On Oct. 8, 2005, humanitarian aid crews responded to a 7.6 magnitude earthquake in the Kashmir region of Pakistan. Five years later, we mark the grim anniversary with more crews in the country attending to people displaced by flooding.
Logo-emblazoned rations and emergency tents serve as reminders of the earthquake. Not that people need any. In January, a bus containing the remains of 18 people was unearthed from rocks at the side of a road. They were identified through documents they carried and the Kashmir region mourned once more.
There are more than just physical reminders. Last month a new study detailed attitudes of Pakistanis in Kashmir towards Americans. In the areas most hard-hit by the earthquake, more than 60 per cent people said they trust Europeans and Americans. Just 40 kilometers out, attitudes more reflect the national average of one in six Pakistanis describing the U.S. as an enemy.
With floods displacing more than 20 million people, the United States hopes its rush to help victims will replicate the attitudes in Kashmir across the country. But, a logician like Steve Cooper knows you can't compare disasters.
Cooper worked in Kashmir in 2005 with Médecins Sans Frontiers (Doctors Without Borders). Today, he is handling the flood relief efforts. He carries a British passport but makes it clear he's Irish. There's no mistaking his accent or that he's an expert at getting his doctors into disaster zones.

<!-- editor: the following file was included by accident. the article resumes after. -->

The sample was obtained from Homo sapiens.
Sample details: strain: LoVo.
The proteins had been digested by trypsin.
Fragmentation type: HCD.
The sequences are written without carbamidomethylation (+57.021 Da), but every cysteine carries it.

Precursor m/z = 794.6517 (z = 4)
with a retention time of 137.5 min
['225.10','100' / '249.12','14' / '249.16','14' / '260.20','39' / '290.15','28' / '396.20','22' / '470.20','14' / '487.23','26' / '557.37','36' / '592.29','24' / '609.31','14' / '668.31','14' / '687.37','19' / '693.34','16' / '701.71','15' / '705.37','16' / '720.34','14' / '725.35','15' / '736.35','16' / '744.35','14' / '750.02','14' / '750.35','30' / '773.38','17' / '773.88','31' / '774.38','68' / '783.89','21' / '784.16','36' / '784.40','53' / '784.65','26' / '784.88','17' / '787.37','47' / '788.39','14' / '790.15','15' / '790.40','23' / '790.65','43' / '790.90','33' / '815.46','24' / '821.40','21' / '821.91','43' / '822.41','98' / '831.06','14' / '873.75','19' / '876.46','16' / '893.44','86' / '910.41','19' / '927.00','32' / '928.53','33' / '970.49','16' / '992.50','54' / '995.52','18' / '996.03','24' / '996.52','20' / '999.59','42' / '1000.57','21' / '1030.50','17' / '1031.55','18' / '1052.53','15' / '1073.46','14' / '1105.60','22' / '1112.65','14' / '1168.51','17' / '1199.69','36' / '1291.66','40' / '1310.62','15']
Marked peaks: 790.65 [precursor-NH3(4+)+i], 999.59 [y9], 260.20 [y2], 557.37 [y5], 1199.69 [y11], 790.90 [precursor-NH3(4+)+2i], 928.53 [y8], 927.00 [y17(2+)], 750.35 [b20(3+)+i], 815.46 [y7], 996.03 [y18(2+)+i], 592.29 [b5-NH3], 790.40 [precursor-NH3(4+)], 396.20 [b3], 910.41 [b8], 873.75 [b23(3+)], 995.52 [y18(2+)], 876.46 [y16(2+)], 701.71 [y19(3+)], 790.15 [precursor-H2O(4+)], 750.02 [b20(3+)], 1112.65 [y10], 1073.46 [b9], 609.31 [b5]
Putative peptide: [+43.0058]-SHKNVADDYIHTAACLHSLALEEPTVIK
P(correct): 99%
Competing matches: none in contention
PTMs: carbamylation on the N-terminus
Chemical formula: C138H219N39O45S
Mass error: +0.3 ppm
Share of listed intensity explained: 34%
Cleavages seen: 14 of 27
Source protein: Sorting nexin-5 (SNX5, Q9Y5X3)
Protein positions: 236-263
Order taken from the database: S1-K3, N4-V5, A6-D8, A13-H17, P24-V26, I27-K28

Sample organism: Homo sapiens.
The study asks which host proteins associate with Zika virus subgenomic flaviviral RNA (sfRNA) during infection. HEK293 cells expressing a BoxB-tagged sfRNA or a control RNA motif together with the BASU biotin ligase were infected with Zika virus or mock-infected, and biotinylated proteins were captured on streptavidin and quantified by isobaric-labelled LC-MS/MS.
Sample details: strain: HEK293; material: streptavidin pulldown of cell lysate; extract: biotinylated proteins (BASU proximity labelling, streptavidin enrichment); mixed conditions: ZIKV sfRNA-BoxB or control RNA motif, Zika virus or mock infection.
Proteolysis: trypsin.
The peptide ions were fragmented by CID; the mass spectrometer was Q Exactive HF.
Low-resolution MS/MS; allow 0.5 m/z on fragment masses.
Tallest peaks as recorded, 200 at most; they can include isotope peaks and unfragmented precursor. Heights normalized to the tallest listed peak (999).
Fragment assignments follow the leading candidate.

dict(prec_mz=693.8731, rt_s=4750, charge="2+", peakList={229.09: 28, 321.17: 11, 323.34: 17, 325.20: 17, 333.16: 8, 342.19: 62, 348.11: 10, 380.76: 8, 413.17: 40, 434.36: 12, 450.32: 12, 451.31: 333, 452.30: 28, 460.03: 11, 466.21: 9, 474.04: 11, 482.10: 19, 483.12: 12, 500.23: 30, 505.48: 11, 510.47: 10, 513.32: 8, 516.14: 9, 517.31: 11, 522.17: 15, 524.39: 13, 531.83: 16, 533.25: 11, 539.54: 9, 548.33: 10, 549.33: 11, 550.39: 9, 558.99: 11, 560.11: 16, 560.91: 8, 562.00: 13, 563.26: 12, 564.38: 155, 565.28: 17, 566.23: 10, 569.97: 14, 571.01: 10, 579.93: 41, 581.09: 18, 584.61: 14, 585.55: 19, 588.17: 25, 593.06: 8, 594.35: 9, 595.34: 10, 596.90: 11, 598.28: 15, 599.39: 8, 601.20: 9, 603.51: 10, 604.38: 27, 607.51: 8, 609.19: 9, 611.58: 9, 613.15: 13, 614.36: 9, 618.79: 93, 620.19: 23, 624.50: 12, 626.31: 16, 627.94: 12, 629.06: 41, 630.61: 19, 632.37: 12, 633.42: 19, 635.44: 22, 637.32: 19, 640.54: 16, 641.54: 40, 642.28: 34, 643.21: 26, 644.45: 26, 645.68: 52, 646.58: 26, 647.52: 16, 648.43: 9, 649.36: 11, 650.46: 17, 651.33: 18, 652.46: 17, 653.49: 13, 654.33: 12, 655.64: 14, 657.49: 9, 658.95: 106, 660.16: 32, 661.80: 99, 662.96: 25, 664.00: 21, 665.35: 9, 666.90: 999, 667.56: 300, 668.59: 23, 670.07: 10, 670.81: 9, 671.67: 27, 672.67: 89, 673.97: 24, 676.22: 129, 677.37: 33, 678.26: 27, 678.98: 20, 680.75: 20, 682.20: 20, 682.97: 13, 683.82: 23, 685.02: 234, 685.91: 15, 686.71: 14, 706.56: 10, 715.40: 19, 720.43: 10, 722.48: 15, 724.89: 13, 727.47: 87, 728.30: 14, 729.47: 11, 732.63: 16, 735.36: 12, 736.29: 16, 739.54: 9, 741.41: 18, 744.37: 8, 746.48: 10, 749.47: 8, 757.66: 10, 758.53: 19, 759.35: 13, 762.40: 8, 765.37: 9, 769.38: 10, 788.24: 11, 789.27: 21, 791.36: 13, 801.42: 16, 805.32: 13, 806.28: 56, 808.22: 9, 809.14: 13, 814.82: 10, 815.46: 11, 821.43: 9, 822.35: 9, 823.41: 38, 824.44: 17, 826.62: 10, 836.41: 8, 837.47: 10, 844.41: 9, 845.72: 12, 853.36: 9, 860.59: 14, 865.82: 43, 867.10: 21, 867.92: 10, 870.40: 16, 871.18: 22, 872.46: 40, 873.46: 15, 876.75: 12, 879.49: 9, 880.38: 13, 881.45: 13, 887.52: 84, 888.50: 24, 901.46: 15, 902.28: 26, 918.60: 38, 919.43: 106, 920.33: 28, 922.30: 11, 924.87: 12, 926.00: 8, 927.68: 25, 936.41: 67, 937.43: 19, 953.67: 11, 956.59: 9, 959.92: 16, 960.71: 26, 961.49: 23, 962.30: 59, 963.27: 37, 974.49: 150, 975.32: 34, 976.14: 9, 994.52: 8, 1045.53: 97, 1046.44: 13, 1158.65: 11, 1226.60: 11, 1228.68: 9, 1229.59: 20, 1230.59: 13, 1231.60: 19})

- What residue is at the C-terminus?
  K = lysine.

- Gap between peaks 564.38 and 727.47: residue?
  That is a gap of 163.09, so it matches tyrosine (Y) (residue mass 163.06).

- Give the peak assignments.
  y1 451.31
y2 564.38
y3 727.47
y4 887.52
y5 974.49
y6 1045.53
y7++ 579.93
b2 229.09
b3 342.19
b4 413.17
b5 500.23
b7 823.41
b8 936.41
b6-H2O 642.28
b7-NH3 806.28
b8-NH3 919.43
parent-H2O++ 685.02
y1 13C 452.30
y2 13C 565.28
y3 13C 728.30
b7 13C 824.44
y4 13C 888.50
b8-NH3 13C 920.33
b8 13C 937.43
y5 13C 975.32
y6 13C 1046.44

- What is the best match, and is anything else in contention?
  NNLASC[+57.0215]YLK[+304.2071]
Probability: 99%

Coordinating a response to the earthquake was one thing. But dealing with the floods that have engulfed the low-lying Swat Valley is entirely another.
"In general, everybody's stretched," he says. "You're down on the ground at certain points and this is really a massive disaster."
The epicenter of the Kashmir earthquake lay 100 kilometers north of Islamabad. An estimated 80,000 people needed immediate medical assistance, but landslides cut off the mountain roads. Cooper had to find helicopters for the MSF teams and their equipment including a 100-bed inflatable hospital with two operating theaters, to those in need.
That's how he came to understand that earthquakes and floods are different beasts.
"With the earthquake, it's an event that happens quickly and steadily," he explains. "You know if there are aftershocks or not. You know if the house is still there or not.
"Obviously it happened. The people have to go somewhere."
About four million had to go somewhere in 2005. Images of mothers clutching kids under refugee tents and snow-capped mountains spurred the international community to donate $6.7 billion. U.S. forces distributing aid bolstered the American image.
The United States again needs an image boost in Pakistan. It believes Pakistan's shared border with Afghanistan harbors Taliban and al-Qaeda insurgents. A drone bombing campaign in the northwest of the country is the source of most anti-American sentiment throughout Pakistan.
The U.S flood response is humanitarian in nature. Those displaced by flooding need immediate help. But, this study confirms there are political benefits to intervention.
Even though the heavy monsoon rains that caused the flooding have stopped, this response must be sustained if the military expects those political benefits to emerge.
The flood waters are spreading out over farmland. It has become stagnant, increasing the risk of disease. It also destroyed the year's harvest, cutting off the main source of income to already-impoverished farmers.
"There's a different demographic involved," says Cooper. "In Kashmir, it was small subsistence farmers. Now it's ones employed by large landowners."
If there's one thing that remains the same with any disaster, it's that, politics aside, people need help urgently. In order to get through these floods, they need sustaining assistance until this disaster can be mitigated.
"They will help themselves," says Cooper. "They just need a little bit of a hand."